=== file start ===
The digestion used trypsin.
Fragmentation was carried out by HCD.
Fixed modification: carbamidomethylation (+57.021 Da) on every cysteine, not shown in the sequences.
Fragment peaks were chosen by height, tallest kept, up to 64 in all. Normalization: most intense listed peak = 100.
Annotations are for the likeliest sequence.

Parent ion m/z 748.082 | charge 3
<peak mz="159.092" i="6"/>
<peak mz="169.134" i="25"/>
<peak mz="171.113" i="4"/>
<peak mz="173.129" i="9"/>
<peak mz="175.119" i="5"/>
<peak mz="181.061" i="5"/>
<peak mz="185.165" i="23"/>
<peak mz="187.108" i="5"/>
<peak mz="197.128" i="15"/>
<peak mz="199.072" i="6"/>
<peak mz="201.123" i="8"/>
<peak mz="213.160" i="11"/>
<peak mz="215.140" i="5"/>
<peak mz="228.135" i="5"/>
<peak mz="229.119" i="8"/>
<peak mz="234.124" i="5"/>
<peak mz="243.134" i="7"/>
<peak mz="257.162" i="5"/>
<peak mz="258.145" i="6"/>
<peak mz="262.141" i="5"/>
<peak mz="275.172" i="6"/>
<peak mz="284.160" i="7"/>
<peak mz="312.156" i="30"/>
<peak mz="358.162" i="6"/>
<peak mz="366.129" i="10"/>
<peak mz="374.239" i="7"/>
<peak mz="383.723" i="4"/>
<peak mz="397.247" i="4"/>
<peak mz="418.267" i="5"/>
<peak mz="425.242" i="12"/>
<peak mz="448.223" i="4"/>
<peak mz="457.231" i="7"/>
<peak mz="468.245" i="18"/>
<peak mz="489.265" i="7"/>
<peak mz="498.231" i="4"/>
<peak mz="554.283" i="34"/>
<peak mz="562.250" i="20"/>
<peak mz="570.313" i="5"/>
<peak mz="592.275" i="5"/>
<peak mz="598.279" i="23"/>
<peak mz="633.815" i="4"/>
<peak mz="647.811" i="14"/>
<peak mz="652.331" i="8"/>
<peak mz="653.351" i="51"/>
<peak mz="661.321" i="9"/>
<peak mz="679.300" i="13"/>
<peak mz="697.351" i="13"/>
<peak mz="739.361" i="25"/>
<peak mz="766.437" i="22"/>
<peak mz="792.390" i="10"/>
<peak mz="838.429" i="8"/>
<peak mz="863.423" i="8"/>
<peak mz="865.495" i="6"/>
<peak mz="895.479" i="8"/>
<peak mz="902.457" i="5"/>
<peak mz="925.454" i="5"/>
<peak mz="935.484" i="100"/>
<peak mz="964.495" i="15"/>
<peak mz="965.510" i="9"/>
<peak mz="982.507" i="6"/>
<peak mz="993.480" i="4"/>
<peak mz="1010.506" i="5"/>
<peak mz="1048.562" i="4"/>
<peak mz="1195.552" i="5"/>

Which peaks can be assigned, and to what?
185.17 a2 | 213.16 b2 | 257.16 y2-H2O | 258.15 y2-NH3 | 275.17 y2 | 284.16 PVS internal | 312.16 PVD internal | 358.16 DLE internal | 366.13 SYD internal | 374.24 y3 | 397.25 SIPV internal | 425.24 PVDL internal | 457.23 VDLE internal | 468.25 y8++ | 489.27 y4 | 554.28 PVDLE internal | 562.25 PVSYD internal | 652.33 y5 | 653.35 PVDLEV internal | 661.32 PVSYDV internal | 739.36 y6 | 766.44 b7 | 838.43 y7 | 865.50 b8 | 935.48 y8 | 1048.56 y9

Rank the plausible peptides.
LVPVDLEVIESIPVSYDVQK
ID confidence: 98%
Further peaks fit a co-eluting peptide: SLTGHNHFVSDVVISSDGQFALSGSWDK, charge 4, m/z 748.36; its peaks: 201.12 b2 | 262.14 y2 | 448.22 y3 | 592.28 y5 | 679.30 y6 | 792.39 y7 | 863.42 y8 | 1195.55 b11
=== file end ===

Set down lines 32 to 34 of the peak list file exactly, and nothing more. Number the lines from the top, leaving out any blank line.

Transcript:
<peak mz="374.239" i="7"/>
<peak mz="383.723" i="4"/>
<peak mz="397.247" i="4"/>